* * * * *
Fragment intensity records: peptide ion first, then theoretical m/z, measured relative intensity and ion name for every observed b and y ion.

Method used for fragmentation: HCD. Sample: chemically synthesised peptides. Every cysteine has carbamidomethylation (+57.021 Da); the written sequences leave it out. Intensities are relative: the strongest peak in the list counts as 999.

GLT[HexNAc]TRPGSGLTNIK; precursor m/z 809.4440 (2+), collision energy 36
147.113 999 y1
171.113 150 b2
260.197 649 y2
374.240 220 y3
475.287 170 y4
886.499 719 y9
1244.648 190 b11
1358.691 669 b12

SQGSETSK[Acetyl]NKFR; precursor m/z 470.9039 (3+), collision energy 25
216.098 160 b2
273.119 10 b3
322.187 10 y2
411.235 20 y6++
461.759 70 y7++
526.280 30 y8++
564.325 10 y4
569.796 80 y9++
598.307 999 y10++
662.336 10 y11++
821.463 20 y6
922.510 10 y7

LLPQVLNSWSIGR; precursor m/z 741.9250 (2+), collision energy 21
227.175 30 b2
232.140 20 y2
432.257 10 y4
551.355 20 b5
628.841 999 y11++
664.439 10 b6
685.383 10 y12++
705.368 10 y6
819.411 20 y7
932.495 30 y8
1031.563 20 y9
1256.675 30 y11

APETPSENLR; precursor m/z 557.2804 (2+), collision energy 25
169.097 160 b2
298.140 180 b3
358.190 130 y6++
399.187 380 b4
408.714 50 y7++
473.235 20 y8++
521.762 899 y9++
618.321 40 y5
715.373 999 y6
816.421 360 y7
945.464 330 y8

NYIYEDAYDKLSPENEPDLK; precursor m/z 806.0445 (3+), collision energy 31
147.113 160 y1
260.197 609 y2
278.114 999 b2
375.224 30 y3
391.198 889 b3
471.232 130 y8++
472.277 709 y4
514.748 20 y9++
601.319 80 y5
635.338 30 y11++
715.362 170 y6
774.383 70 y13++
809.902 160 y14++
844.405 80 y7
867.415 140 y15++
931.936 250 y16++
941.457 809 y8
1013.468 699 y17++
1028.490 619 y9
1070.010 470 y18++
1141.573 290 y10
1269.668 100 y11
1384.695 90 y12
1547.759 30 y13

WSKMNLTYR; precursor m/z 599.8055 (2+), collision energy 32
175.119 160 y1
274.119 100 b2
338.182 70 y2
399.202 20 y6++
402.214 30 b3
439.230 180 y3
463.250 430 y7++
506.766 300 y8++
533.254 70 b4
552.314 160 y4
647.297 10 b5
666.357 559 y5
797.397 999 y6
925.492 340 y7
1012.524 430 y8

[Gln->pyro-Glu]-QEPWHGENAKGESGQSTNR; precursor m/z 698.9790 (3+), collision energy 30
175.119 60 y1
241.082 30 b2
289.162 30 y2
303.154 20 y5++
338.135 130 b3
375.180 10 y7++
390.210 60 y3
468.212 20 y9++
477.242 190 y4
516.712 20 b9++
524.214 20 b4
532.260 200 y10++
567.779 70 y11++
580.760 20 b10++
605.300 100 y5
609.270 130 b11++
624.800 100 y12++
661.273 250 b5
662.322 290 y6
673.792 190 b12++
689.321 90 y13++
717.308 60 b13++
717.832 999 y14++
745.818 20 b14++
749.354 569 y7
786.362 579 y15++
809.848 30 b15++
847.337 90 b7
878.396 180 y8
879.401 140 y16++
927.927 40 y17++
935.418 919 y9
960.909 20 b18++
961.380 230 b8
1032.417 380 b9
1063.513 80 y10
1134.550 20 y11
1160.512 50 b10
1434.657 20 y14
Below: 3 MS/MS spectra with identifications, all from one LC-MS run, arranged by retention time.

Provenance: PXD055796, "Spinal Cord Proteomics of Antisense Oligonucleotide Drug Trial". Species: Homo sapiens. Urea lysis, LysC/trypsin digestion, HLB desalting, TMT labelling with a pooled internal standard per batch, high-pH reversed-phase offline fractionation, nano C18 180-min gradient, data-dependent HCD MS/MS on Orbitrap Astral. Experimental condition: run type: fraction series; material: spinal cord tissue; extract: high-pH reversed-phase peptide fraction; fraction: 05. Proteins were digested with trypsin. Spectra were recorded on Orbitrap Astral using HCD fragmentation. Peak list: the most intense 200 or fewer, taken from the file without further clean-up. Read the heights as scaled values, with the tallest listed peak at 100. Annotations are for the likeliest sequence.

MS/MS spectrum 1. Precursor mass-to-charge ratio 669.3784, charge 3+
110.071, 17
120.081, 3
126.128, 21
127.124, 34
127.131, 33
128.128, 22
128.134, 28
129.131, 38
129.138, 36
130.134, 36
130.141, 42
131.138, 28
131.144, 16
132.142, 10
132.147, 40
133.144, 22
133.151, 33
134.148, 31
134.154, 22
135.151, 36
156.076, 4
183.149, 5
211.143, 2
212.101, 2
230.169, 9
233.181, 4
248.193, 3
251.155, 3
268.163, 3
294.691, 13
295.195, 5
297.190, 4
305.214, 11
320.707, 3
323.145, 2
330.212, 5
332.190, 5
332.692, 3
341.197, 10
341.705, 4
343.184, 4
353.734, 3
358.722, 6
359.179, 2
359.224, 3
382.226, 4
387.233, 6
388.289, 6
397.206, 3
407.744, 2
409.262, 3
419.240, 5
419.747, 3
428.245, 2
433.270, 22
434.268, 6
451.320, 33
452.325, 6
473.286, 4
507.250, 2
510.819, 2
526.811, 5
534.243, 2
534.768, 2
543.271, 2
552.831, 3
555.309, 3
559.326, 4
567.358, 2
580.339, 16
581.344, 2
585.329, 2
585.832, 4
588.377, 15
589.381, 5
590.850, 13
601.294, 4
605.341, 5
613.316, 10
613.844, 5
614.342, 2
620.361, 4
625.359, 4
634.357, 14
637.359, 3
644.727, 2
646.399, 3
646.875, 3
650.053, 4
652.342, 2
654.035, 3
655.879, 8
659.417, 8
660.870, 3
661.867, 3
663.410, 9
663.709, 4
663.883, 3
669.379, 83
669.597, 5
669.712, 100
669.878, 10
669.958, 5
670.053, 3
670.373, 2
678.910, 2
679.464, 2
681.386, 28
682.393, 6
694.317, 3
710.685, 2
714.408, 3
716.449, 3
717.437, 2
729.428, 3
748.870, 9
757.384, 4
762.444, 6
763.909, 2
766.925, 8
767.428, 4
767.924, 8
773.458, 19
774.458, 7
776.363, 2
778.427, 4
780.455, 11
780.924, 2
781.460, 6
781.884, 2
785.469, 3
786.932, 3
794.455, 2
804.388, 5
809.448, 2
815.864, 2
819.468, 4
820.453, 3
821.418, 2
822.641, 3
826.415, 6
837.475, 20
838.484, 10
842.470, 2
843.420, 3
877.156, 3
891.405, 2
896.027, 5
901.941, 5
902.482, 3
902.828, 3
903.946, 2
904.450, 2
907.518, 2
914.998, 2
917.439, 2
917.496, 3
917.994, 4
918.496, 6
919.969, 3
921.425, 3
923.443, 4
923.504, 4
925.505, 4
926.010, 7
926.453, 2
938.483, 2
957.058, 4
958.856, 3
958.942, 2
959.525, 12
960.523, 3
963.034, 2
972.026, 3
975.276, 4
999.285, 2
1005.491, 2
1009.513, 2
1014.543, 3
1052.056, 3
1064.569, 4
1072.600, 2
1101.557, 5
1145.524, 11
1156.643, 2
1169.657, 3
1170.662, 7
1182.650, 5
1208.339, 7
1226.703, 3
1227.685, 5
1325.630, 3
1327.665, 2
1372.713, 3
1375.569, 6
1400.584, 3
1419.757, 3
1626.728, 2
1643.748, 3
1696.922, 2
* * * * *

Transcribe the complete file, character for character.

Fragment intensity records: peptide ion first, then theoretical m/z, measured relative intensity and ion name for every observed b and y ion.

Method used for fragmentation: HCD. Sample: chemically synthesised peptides. Every cysteine has carbamidomethylation (+57.021 Da); the written sequences leave it out. Intensities are relative: the strongest peak in the list counts as 999.

GLT[HexNAc]TRPGSGLTNIK; precursor m/z 809.4440 (2+), collision energy 36
147.113 999 y1
171.113 150 b2
260.197 649 y2
374.240 220 y3
475.287 170 y4
886.499 719 y9
1244.648 190 b11
1358.691 669 b12

SQGSETSK[Acetyl]NKFR; precursor m/z 470.9039 (3+), collision energy 25
216.098 160 b2
273.119 10 b3
322.187 10 y2
411.235 20 y6++
461.759 70 y7++
526.280 30 y8++
564.325 10 y4
569.796 80 y9++
598.307 999 y10++
662.336 10 y11++
821.463 20 y6
922.510 10 y7

LLPQVLNSWSIGR; precursor m/z 741.9250 (2+), collision energy 21
227.175 30 b2
232.140 20 y2
432.257 10 y4
551.355 20 b5
628.841 999 y11++
664.439 10 b6
685.383 10 y12++
705.368 10 y6
819.411 20 y7
932.495 30 y8
1031.563 20 y9
1256.675 30 y11

APETPSENLR; precursor m/z 557.2804 (2+), collision energy 25
169.097 160 b2
298.140 180 b3
358.190 130 y6++
399.187 380 b4
408.714 50 y7++
473.235 20 y8++
521.762 899 y9++
618.321 40 y5
715.373 999 y6
816.421 360 y7
945.464 330 y8

NYIYEDAYDKLSPENEPDLK; precursor m/z 806.0445 (3+), collision energy 31
147.113 160 y1
260.197 609 y2
278.114 999 b2
375.224 30 y3
391.198 889 b3
471.232 130 y8++
472.277 709 y4
514.748 20 y9++
601.319 80 y5
635.338 30 y11++
715.362 170 y6
774.383 70 y13++
809.902 160 y14++
844.405 80 y7
867.415 140 y15++
931.936 250 y16++
941.457 809 y8
1013.468 699 y17++
1028.490 619 y9
1070.010 470 y18++
1141.573 290 y10
1269.668 100 y11
1384.695 90 y12
1547.759 30 y13

WSKMNLTYR; precursor m/z 599.8055 (2+), collision energy 32
175.119 160 y1
274.119 100 b2
338.182 70 y2
399.202 20 y6++
402.214 30 b3
439.230 180 y3
463.250 430 y7++
506.766 300 y8++
533.254 70 b4
552.314 160 y4
647.297 10 b5
666.357 559 y5
797.397 999 y6
925.492 340 y7
1012.524 430 y8

[Gln->pyro-Glu]-QEPWHGENAKGESGQSTNR; precursor m/z 698.9790 (3+), collision energy 30
175.119 60 y1
241.082 30 b2
289.162 30 y2
303.154 20 y5++
338.135 130 b3
375.180 10 y7++
390.210 60 y3
468.212 20 y9++
477.242 190 y4
516.712 20 b9++
524.214 20 b4
532.260 200 y10++
567.779 70 y11++
580.760 20 b10++
605.300 100 y5
609.270 130 b11++
624.800 100 y12++
661.273 250 b5
662.322 290 y6
673.792 190 b12++
689.321 90 y13++
717.308 60 b13++
717.832 999 y14++
745.818 20 b14++
749.354 569 y7
786.362 579 y15++
809.848 30 b15++
847.337 90 b7
878.396 180 y8
879.401 140 y16++
927.927 40 y17++
935.418 919 y9
960.909 20 b18++
961.380 230 b8
1032.417 380 b9
1063.513 80 y10
1134.550 20 y11
1160.512 50 b10
1434.657 20 y14
Below: 3 MS/MS spectra with identifications, all from one LC-MS run, arranged by retention time.

Provenance: PXD055796, "Spinal Cord Proteomics of Antisense Oligonucleotide Drug Trial". Species: Homo sapiens. Urea lysis, LysC/trypsin digestion, HLB desalting, TMT labelling with a pooled internal standard per batch, high-pH reversed-phase offline fractionation, nano C18 180-min gradient, data-dependent HCD MS/MS on Orbitrap Astral. Experimental condition: run type: fraction series; material: spinal cord tissue; extract: high-pH reversed-phase peptide fraction; fraction: 05. Proteins were digested with trypsin. Spectra were recorded on Orbitrap Astral using HCD fragmentation. Peak list: the most intense 200 or fewer, taken from the file without further clean-up. Read the heights as scaled values, with the tallest listed peak at 100. Annotations are for the likeliest sequence.

MS/MS spectrum 1. Precursor mass-to-charge ratio 669.3784, charge 3+
110.071, 17
120.081, 3
126.128, 21
127.124, 34
127.131, 33
128.128, 22
128.134, 28
129.131, 38
129.138, 36
130.134, 36
130.141, 42
131.138, 28
131.144, 16
132.142, 10
132.147, 40
133.144, 22
133.151, 33
134.148, 31
134.154, 22
135.151, 36
156.076, 4
183.149, 5
211.143, 2
212.101, 2
230.169, 9
233.181, 4
248.193, 3
251.155, 3
268.163, 3
294.691, 13
295.195, 5
297.190, 4
305.214, 11
320.707, 3
323.145, 2
330.212, 5
332.190, 5
332.692, 3
341.197, 10
341.705, 4
343.184, 4
353.734, 3
358.722, 6
359.179, 2
359.224, 3
382.226, 4
387.233, 6
388.289, 6
397.206, 3
407.744, 2
409.262, 3
419.240, 5
419.747, 3
428.245, 2
433.270, 22
434.268, 6
451.320, 33
452.325, 6
473.286, 4
507.250, 2
510.819, 2
526.811, 5
534.243, 2
534.768, 2
543.271, 2
552.831, 3
555.309, 3
559.326, 4
567.358, 2
580.339, 16
581.344, 2
585.329, 2
585.832, 4
588.377, 15
589.381, 5
590.850, 13
601.294, 4
605.341, 5
613.316, 10
613.844, 5
614.342, 2
620.361, 4
625.359, 4
634.357, 14
637.359, 3
644.727, 2
646.399, 3
646.875, 3
650.053, 4
652.342, 2
654.035, 3
655.879, 8
659.417, 8
660.870, 3
661.867, 3
663.410, 9
663.709, 4
663.883, 3
669.379, 83
669.597, 5
669.712, 100
669.878, 10
669.958, 5
670.053, 3
670.373, 2
678.910, 2
679.464, 2
681.386, 28
682.393, 6
694.317, 3
710.685, 2
714.408, 3
716.449, 3
717.437, 2
729.428, 3
748.870, 9
757.384, 4
762.444, 6
763.909, 2
766.925, 8
767.428, 4
767.924, 8
773.458, 19
774.458, 7
776.363, 2
778.427, 4
780.455, 11
780.924, 2
781.460, 6
781.884, 2
785.469, 3
786.932, 3
794.455, 2
804.388, 5
809.448, 2
815.864, 2
819.468, 4
820.453, 3
821.418, 2
822.641, 3
826.415, 6
837.475, 20
838.484, 10
842.470, 2
843.420, 3
877.156, 3
891.405, 2
896.027, 5
901.941, 5
902.482, 3
902.828, 3
903.946, 2
904.450, 2
907.518, 2
914.998, 2
917.439, 2
917.496, 3
917.994, 4
918.496, 6
919.969, 3
921.425, 3
923.443, 4
923.504, 4
925.505, 4
926.010, 7
926.453, 2
938.483, 2
957.058, 4
958.856, 3
958.942, 2
959.525, 12
960.523, 3
963.034, 2
972.026, 3
975.276, 4
999.285, 2
1005.491, 2
1009.513, 2
1014.543, 3
1052.056, 3
1064.569, 4
1072.600, 2
1101.557, 5
1145.524, 11
1156.643, 2
1169.657, 3
1170.662, 7
1182.650, 5
1208.339, 7
1226.703, 3
1227.685, 5
1325.630, 3
1327.665, 2
1372.713, 3
1375.569, 6
1400.584, 3
1419.757, 3
1626.728, 2
1643.748, 3
1696.922, 2